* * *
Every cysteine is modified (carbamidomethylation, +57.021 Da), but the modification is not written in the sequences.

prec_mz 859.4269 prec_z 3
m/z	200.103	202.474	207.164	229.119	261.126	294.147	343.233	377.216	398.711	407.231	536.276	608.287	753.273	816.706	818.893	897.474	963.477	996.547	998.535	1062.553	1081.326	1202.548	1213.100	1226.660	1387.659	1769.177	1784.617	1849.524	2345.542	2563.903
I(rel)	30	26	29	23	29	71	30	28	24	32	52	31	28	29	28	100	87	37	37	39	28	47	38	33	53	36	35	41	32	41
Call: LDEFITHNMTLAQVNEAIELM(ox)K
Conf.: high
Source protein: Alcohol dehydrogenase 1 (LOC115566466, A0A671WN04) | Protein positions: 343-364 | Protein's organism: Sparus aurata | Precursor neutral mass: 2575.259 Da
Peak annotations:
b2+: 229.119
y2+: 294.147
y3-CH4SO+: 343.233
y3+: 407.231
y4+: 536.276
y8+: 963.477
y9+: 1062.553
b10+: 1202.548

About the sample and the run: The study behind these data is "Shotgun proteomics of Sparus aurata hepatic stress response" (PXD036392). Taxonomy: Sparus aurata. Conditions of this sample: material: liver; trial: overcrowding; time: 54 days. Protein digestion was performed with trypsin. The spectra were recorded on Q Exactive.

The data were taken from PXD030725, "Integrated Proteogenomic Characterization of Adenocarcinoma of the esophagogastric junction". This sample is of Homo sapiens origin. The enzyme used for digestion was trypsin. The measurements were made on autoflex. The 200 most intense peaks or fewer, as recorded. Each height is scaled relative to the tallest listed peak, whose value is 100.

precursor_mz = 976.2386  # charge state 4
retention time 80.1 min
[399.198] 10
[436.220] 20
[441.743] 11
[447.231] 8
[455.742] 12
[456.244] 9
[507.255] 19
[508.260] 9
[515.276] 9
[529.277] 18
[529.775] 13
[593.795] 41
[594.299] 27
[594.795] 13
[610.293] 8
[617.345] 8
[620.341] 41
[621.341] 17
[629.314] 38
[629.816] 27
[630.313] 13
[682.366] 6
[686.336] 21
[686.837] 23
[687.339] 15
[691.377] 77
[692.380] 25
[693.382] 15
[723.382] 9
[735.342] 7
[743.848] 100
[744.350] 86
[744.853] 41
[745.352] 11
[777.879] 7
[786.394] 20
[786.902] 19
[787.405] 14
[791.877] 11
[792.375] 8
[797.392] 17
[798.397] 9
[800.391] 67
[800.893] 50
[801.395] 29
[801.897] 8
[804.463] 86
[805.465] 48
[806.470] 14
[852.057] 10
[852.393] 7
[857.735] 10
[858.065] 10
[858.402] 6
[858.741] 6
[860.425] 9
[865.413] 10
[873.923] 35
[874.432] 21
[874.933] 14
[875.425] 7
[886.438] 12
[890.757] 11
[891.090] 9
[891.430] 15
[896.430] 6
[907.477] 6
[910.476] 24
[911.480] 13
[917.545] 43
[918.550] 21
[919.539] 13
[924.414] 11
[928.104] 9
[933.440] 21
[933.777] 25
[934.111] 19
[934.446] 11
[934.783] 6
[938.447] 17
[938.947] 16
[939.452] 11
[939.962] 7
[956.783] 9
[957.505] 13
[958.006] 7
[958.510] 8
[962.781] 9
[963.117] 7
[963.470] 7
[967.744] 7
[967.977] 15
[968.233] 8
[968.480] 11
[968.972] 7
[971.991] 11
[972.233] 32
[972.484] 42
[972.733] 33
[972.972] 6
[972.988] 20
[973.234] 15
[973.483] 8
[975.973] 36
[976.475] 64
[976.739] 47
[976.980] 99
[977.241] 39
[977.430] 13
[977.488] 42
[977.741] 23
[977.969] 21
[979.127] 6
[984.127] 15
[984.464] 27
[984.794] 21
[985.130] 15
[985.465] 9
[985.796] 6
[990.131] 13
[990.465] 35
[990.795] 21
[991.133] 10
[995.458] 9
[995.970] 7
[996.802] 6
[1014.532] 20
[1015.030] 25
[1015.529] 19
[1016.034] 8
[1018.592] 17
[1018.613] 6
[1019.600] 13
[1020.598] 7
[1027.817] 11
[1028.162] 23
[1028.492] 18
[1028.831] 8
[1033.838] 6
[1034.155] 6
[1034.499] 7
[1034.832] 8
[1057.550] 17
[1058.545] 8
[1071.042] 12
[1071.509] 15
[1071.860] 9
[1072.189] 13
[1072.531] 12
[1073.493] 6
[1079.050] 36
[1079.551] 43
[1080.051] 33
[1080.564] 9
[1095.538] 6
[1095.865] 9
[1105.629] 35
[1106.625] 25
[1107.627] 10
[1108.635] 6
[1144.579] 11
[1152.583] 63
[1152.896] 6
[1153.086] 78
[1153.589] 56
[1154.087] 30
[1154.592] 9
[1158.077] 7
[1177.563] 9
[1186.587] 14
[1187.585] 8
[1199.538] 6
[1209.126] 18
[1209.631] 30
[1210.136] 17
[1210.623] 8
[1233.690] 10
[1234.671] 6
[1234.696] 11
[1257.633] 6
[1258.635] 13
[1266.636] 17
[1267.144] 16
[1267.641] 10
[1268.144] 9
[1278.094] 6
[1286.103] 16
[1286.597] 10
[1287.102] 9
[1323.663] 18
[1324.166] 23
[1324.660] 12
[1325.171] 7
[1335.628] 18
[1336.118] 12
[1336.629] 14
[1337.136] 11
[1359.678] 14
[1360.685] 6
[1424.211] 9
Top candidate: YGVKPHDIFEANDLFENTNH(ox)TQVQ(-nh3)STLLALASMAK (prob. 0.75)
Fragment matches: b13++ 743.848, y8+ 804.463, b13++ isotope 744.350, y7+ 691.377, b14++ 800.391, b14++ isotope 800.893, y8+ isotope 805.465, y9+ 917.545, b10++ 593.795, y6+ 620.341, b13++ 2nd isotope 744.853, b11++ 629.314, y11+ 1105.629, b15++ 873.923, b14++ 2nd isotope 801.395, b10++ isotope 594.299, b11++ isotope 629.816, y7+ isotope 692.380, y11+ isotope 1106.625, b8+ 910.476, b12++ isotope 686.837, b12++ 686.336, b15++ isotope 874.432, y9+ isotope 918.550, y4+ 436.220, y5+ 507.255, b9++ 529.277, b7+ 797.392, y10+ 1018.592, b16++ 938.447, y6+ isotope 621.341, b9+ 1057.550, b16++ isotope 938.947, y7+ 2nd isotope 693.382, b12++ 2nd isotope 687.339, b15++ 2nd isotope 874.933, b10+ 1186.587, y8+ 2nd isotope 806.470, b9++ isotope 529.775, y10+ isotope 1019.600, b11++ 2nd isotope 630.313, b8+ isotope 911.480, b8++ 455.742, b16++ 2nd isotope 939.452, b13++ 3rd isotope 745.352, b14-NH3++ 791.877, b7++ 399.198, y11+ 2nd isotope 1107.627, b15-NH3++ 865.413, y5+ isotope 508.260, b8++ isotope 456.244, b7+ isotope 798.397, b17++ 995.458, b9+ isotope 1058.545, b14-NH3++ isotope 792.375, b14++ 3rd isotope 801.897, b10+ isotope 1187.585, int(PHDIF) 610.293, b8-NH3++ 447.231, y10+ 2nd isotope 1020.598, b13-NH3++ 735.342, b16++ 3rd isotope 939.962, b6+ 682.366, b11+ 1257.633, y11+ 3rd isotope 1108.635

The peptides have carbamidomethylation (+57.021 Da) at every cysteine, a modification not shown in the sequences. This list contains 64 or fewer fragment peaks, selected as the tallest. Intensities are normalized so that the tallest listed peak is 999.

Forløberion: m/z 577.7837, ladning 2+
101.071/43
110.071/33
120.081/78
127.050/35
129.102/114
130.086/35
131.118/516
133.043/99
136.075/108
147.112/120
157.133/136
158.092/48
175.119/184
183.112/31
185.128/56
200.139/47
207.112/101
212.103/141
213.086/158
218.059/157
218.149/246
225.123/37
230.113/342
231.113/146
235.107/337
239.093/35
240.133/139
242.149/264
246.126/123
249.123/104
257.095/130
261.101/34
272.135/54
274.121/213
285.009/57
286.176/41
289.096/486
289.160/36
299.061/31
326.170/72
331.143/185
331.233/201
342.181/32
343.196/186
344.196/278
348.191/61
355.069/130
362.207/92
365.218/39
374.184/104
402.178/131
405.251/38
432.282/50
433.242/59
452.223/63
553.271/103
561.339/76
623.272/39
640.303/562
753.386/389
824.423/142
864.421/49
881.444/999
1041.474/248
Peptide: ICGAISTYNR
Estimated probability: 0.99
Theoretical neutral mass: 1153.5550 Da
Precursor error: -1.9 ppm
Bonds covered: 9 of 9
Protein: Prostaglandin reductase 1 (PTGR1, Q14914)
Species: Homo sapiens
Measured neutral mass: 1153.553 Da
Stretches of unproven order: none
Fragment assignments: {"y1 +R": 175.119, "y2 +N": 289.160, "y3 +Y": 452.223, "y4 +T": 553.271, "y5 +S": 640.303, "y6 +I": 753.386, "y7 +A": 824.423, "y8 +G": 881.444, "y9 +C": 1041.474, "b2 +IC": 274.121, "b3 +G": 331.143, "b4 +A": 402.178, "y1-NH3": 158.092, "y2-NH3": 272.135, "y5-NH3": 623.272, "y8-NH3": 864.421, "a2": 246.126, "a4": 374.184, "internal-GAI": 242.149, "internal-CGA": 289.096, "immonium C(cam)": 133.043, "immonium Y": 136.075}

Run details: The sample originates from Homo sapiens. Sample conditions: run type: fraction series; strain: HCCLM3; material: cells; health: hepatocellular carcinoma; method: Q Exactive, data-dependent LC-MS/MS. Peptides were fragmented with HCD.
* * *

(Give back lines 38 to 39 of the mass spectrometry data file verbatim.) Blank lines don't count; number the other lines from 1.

[621.341] 17
[629.314] 38